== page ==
The great outdoors: promoting healthy minds in children

Posted by iChild, July 31, 2019 9:33 PM

By Megan Johnstone, copywriter at Muddy Puddles

Getting fresh air in through the lungs can make a world of difference to people’s sense of mental wellbeing. Developing a good relationship with the great outdoors is important for people of all ages, but beginning this at a young age can prove crucial in maintaining good mental health in later years.

Healthy mind - child

Resilience abilities

Bereavement is a difficult circumstance for people at any age, but for children it can be an especially testing time and parents might look for guidance when it comes to explaining the event. The characteristics of nature can be useful tools for explaining life cycles, discussing how new growth happens and how natural elements assist. These practical examples can alleviate the challenges involved in guiding a child through loss, and help them develop a healthy understanding of life.

Nature can provide relief from the challenges of grief through its abundance of open spaces where children can express themselves freely. Winston’s Wish offers nature walks, where families can take some time away from their normal routines and spend time walking and talking through their feelings, or they can simply embrace the tranquility of nature while grieving.

Children tend to take longer to accept and fully understand grief, whereas it can seem like a much more definitive end for adults dealing with a loss. Winston’s Wish offers nature walks that can provide a safe, open environment in which young people can discuss their feelings in a calm setting. This allows them to process their emotions and develop strong coping mechanisms which will guide them through life.


The importance of adventure

Not all learning happens in the classroom, and exploring nature can be a brilliant way for kids to develop a better understanding of their surroundings. By allowing children to explore the outdoors, they can become more aware of new habitats and the life which thrives there. Their understanding of nature is enhanced in this way, encountering a whole host of new sources of imagination and creativity in doing so. Children can build dens and enact their favourite stories outdoors — they might even find a hungry caterpillar along the way! Even on a rainy day, you could get your kids wellies out of the cupboard and encourage them to go on an outdoor adventure — a lot of fun can be had while jumping through puddles!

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Cultivating strong relationship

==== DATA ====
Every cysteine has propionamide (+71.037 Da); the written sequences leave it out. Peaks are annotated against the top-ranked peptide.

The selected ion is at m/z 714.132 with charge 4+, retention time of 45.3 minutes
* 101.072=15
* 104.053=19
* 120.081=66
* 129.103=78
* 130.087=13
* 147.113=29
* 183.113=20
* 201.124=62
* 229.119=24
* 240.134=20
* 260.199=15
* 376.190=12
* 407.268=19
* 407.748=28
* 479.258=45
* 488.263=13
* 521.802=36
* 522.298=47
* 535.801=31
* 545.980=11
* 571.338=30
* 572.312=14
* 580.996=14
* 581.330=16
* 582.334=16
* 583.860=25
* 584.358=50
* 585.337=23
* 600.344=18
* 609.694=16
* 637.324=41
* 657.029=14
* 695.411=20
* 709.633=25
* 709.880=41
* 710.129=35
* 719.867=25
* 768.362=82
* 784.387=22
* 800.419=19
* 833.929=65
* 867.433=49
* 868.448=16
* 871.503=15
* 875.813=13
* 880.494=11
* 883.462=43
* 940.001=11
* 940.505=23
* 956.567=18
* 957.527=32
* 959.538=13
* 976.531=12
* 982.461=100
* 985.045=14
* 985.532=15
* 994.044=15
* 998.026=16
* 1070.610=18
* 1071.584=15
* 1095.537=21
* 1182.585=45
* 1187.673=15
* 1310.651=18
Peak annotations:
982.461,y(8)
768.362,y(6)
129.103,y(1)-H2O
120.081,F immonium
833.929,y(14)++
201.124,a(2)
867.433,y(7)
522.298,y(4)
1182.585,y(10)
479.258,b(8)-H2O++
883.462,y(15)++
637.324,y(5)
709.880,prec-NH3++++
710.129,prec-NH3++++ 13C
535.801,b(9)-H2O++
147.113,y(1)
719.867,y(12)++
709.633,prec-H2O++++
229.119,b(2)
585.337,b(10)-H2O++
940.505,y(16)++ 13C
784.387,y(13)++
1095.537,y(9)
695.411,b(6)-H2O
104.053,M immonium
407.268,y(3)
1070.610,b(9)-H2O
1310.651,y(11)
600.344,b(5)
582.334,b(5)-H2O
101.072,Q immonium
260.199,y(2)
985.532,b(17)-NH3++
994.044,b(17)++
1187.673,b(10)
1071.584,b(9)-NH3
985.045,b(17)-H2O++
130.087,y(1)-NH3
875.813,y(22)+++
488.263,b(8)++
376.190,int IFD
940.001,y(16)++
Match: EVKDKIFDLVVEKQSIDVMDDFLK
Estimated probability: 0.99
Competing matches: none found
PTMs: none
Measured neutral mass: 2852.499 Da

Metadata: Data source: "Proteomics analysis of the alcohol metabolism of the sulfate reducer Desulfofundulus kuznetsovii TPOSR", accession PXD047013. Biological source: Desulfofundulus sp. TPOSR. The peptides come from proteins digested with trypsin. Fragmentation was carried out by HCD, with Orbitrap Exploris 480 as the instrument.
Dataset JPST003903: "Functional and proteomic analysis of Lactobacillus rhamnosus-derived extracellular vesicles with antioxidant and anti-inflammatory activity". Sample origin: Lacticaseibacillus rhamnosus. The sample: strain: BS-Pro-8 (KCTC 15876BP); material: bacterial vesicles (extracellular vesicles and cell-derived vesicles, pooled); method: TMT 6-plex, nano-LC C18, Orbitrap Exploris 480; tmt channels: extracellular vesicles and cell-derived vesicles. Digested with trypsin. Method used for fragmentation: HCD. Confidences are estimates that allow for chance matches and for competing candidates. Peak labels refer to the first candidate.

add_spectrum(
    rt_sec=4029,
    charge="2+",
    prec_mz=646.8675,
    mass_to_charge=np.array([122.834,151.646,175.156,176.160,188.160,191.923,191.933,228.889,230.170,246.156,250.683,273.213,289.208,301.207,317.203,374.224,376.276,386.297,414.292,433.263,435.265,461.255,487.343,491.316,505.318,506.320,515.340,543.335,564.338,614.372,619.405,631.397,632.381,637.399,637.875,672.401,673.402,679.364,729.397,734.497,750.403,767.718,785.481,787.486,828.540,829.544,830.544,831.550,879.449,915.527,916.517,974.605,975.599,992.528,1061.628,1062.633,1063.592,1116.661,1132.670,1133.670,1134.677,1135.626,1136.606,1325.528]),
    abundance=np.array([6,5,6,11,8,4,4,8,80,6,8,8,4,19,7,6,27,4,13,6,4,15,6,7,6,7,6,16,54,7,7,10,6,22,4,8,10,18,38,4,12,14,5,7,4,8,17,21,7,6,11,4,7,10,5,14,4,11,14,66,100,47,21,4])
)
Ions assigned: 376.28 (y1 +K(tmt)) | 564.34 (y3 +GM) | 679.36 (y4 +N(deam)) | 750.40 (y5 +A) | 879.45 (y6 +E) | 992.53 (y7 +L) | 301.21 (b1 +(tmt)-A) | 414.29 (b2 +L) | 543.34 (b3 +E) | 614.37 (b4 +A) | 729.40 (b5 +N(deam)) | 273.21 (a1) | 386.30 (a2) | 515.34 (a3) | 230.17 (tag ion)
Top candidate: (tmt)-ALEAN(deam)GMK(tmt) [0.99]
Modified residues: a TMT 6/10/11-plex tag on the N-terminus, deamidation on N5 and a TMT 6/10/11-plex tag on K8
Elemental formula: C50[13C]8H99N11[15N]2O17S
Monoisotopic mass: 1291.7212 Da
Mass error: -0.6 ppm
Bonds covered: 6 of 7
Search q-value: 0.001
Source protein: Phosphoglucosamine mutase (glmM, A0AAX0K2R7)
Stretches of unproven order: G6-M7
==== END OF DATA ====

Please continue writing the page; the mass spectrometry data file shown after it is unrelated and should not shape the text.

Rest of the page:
A natural space can help nurture human relationships, and as children grow up they will need to be able to do this for a variety of reasons. Many people experience a stronger sense of relief when they walk while discussing an issue that they’re experiencing, as it can feel like a more suitable environment to truly clear their thoughts. In children, listening and being listened to promotes a healthy sense of self-esteem, and connecting with other youngsters provides the base for solid future connections.


The natural uplift

Any form of exercise has the power to release lots of feel-good endorphins into the body. It doesn’t have to be strenuous and even on a rainy day, you should take the opportunity to dig out your child’s waterproof coat and take a walk. Making a conscious effort to take some time to go for a walk can help to keep both our mind and body feeling happy and healthy, and it is one of the only ‘free’ ways to feel excellent!


Learning to move at their own pace

Children love to go on adventures and push their limits, and in an outdoor space they are able to explore freely (safely and supervised of course!), which is valuable for teaching them skills in pace. In doing so, character development happens, and they learn to enjoy certain activities. Pace is also an important aspect of grief, a feeling for which there is no ‘one size fits all’ approach, so children can determine what works best for them and their own unique feelings in these difficult scenarios.

The general sense of wellbeing that we all have can be greatly enhanced by spending some time outdoors, but encouraging our children to do the same from a young age can help to promote good, healthy habits as they progress through life. Feeling calm, inspired and safe is all possible in nature, and children should be encouraged to spend time immersed in natural surroundings from an early age to promote positivity even in the most challenging of times.


By Megan Johnstone, copywriter at Muddy Puddles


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